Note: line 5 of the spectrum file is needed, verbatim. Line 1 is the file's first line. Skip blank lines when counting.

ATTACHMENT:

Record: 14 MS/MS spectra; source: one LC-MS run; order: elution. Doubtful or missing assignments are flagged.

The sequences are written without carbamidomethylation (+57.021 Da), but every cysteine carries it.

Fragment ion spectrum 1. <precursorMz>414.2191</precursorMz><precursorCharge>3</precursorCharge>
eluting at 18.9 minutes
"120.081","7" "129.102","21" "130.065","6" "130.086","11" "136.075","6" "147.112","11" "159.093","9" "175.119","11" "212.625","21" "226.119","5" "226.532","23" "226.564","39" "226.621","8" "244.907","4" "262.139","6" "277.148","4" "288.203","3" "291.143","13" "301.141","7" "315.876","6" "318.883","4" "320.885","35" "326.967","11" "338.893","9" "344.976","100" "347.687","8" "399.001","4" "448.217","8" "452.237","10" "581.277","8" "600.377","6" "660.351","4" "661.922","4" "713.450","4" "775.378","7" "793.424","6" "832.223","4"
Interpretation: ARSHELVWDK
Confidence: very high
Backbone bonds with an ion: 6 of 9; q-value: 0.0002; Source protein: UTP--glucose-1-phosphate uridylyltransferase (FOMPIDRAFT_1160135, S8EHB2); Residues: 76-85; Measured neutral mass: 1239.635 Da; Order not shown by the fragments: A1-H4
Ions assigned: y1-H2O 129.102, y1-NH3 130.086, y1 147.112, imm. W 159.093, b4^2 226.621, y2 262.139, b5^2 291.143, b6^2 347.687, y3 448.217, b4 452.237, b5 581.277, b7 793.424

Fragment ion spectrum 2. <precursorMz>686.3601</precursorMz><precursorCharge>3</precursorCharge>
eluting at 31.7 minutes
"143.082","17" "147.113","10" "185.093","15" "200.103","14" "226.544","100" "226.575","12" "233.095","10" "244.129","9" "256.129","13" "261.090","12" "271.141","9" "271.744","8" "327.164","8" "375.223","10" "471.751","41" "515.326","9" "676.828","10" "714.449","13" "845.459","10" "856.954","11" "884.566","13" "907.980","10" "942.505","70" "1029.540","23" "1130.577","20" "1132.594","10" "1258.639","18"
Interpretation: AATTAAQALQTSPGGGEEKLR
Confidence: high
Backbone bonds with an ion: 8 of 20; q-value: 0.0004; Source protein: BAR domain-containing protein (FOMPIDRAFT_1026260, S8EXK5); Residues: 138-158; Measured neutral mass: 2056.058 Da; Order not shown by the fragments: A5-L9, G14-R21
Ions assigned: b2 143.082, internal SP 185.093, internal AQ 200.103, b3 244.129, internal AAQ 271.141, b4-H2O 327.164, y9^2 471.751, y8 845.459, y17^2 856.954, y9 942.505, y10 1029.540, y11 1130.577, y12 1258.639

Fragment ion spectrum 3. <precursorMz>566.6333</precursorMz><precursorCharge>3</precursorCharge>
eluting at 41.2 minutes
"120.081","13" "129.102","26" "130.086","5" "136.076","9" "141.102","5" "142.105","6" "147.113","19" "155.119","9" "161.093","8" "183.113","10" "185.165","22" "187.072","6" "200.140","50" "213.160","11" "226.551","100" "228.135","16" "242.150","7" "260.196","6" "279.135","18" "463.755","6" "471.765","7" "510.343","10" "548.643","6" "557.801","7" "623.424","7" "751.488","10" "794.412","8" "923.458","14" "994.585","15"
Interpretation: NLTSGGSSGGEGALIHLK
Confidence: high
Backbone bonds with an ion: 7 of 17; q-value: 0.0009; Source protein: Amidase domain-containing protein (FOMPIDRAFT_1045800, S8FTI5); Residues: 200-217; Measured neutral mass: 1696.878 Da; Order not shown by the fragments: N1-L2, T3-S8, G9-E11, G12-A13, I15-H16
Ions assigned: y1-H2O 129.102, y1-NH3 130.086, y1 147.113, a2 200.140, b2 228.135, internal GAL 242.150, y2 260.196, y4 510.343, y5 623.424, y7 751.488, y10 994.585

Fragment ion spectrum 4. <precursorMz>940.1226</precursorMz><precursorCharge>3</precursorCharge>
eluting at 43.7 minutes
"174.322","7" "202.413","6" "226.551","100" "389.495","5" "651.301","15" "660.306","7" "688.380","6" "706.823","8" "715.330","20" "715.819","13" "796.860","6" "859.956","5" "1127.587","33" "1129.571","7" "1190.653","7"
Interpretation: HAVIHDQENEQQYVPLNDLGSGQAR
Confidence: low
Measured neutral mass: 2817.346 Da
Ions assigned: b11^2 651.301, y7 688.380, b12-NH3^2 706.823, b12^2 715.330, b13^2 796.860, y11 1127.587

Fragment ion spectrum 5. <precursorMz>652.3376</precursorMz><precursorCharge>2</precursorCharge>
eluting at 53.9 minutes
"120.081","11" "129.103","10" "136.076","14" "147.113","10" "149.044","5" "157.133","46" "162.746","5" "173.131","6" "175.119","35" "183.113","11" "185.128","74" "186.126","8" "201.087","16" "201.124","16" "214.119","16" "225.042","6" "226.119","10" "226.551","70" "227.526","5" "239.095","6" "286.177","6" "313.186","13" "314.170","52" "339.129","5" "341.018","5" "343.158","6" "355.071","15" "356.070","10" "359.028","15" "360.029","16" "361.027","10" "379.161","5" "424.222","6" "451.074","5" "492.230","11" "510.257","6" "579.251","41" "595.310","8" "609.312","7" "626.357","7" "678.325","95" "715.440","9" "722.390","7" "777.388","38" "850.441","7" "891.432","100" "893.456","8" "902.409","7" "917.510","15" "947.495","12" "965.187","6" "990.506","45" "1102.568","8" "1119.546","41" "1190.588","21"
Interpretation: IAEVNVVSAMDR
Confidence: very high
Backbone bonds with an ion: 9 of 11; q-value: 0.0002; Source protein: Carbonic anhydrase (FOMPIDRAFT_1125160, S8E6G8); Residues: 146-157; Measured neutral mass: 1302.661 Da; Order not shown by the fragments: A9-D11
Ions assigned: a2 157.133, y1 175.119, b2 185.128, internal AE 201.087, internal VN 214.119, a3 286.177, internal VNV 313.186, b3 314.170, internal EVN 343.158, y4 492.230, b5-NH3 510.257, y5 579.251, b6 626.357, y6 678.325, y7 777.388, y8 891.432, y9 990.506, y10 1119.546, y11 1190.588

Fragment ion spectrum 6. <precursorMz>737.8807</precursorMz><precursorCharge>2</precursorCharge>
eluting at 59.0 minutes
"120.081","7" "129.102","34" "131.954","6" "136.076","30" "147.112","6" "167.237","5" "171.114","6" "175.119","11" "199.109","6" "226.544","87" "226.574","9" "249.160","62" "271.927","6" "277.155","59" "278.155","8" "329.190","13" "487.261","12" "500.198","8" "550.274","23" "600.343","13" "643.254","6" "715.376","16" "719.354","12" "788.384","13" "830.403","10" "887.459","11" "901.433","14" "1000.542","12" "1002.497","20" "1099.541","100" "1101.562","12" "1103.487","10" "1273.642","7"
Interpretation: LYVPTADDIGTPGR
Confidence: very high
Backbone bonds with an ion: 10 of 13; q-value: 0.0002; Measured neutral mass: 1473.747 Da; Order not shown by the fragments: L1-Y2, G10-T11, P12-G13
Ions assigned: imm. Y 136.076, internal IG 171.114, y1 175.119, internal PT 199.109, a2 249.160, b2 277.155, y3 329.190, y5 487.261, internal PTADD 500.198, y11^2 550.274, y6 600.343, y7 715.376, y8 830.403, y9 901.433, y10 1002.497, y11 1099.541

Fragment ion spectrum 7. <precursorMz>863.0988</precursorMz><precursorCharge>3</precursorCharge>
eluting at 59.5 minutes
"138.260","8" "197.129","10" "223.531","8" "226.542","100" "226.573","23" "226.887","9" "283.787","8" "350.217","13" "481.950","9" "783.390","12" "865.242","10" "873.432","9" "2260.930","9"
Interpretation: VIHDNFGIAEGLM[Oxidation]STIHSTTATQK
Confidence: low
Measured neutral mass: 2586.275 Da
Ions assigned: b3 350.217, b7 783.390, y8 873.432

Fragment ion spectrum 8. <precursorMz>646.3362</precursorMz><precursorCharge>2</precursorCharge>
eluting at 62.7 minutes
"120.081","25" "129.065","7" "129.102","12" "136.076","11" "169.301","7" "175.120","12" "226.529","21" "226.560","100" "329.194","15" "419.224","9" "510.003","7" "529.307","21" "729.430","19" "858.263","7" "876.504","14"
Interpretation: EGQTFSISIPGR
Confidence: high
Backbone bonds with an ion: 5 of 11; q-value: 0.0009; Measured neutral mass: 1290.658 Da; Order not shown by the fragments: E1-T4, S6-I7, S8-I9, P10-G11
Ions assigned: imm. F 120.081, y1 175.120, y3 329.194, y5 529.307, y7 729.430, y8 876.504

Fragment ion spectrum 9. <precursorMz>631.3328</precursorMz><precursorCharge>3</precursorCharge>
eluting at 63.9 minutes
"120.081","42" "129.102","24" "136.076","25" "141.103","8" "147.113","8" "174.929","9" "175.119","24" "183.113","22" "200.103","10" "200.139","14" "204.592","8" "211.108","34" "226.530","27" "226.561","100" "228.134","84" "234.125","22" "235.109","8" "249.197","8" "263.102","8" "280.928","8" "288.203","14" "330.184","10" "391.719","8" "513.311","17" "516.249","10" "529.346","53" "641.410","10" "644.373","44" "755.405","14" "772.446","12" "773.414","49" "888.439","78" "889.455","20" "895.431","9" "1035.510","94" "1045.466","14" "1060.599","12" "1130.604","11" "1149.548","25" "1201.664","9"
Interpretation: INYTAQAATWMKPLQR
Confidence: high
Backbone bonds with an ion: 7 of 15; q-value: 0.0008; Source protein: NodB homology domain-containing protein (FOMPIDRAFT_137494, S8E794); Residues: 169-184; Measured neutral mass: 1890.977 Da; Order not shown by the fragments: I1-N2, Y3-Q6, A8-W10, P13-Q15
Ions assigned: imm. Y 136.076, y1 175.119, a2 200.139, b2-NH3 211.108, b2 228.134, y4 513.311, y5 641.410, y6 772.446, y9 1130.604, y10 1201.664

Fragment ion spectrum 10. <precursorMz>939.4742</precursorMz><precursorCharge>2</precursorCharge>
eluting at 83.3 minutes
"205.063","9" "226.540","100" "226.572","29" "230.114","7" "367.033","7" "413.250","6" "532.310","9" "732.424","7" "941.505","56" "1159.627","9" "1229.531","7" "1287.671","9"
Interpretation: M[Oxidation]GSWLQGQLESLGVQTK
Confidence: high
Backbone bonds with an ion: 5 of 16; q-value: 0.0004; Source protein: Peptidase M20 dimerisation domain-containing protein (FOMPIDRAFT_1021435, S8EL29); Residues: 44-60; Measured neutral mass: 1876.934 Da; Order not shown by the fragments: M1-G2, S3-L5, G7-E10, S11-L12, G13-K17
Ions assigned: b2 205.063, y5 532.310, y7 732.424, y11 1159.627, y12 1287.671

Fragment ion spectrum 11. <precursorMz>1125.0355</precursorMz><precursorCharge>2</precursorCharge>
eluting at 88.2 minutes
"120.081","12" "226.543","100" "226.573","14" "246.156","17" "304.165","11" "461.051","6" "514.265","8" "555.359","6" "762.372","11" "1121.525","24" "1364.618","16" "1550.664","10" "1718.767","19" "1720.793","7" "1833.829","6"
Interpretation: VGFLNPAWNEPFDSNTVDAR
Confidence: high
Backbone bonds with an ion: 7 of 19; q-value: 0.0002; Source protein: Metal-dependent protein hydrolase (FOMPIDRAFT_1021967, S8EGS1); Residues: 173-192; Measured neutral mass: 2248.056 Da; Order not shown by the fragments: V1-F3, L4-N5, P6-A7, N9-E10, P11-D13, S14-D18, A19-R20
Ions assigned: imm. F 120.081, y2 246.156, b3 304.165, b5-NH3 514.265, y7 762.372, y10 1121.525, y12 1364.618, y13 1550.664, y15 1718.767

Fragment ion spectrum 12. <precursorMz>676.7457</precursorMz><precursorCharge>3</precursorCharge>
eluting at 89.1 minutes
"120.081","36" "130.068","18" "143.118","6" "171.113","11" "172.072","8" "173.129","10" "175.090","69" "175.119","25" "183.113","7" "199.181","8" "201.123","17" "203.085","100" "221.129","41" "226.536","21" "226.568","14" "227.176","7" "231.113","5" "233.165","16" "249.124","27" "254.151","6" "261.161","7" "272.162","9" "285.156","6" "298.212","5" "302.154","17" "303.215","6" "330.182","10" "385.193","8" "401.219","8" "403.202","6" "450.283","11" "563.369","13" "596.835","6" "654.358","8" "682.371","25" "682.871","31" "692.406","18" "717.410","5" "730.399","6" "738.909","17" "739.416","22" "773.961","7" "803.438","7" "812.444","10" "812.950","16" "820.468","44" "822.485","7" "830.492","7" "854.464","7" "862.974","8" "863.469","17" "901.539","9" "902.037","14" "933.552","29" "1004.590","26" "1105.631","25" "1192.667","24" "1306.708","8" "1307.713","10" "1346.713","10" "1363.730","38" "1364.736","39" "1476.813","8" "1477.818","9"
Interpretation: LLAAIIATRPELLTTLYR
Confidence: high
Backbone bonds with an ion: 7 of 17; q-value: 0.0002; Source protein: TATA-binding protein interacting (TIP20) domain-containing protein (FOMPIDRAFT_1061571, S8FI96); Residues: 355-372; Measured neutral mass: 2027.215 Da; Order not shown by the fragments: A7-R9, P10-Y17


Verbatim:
"120.081","7" "129.102","21" "130.065","6" "130.086","11" "136.075","6" "147.112","11" "159.093","9" "175.119","11" "212.625","21" "226.119","5" "226.532","23" "226.564","39" "226.621","8" "244.907","4" "262.139","6" "277.148","4" "288.203","3" "291.143","13" "301.141","7" "315.876","6" "318.883","4" "320.885","35" "326.967","11" "338.893","9" "344.976","100" "347.687","8" "399.001","4" "448.217","8" "452.237","10" "581.277","8" "600.377","6" "660.351","4" "661.922","4" "713.450","4" "775.378","7" "793.424","6" "832.223","4"